The UN Country Team has set up a Humanitarian – Development- Peace Nexus task force that is working on the development of collective outcomes and activities. The task force includes ministries, donors, UN Agencies national and international NGOs, civil society, and development actors.

3. Steps towards meeting the objectives of the Compact

Here’s a summary of how partnerships working in education, livelihoods, health and social inclusion have already transformed the lives of refugees and their hosts.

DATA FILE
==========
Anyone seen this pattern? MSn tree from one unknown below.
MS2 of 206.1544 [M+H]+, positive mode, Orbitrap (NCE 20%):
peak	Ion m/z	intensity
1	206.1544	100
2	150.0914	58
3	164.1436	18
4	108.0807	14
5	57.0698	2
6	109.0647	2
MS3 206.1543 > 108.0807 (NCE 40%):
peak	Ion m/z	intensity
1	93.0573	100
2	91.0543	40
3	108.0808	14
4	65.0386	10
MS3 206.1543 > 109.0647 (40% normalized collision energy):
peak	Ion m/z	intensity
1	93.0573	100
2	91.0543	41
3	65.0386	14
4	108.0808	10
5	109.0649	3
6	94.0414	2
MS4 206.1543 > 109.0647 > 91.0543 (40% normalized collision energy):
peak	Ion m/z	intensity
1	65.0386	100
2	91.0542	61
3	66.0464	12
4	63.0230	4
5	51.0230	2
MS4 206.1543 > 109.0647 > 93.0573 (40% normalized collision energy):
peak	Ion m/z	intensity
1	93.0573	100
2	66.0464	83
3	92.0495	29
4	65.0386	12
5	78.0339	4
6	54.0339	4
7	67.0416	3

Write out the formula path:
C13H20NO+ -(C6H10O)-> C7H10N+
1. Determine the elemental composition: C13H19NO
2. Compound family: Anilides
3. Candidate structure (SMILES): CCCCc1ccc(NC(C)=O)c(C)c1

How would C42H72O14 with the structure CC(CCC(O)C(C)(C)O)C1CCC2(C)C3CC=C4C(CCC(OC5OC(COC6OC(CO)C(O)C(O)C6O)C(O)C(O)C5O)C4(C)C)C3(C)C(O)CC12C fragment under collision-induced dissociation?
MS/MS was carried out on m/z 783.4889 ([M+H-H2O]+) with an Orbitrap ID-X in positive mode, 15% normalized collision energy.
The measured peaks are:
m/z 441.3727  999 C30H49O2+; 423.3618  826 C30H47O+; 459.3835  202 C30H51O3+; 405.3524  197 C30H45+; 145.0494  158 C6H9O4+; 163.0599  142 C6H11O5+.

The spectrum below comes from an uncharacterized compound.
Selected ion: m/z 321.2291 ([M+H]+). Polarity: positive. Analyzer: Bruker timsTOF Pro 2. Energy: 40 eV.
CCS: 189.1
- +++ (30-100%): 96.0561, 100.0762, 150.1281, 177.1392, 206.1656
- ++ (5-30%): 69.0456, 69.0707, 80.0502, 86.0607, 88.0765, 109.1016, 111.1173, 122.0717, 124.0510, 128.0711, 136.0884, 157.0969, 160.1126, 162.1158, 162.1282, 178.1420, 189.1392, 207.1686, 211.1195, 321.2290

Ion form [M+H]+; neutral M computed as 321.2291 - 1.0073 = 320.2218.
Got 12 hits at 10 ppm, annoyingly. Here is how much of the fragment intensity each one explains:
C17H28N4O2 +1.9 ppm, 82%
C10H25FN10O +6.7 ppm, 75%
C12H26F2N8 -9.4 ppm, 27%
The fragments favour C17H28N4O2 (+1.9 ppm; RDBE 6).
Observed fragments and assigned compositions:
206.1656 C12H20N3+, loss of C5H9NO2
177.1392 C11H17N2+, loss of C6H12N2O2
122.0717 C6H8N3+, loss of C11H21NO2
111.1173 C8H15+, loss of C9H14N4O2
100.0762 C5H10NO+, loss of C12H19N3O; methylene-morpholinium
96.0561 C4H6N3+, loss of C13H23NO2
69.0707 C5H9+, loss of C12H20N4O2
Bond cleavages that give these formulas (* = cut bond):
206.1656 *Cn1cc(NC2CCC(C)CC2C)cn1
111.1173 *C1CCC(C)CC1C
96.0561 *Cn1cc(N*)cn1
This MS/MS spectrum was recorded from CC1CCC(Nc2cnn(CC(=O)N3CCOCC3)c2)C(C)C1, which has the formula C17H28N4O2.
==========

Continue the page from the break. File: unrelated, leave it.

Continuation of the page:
Objective 1, Easing Pressure on Host Country: Efforts are underway to set up community infrastructure and enhance public services (health, education, justice, etc…) in refugee-hosting areas that are feeling the impact of the presence of refugees. For example, the Garoua-Boulai District Hospital in the East region was recently renovated and additional wards were constructed to be able to accommodate refugees who are now using its medical facilities. Similarly, education infrastructures are constructed and rehabilitated for the benefit of refugees and host communities. For example, seventeen classrooms were rehabilitated in the public schools in the divisions of Logone and Chari, Mayo Sava and Mayo Tsanaga in the Far North region. In the same region, sewage basins were constructed for the water supply for both communities. Cash-based initiatives to support both refugees and vulnerable members of the local population were also set up, which included awareness sessions on the management of such projects, such as a session on sustainable and harmonious management of water points, a factor of peaceful coexistence between refugees and locals.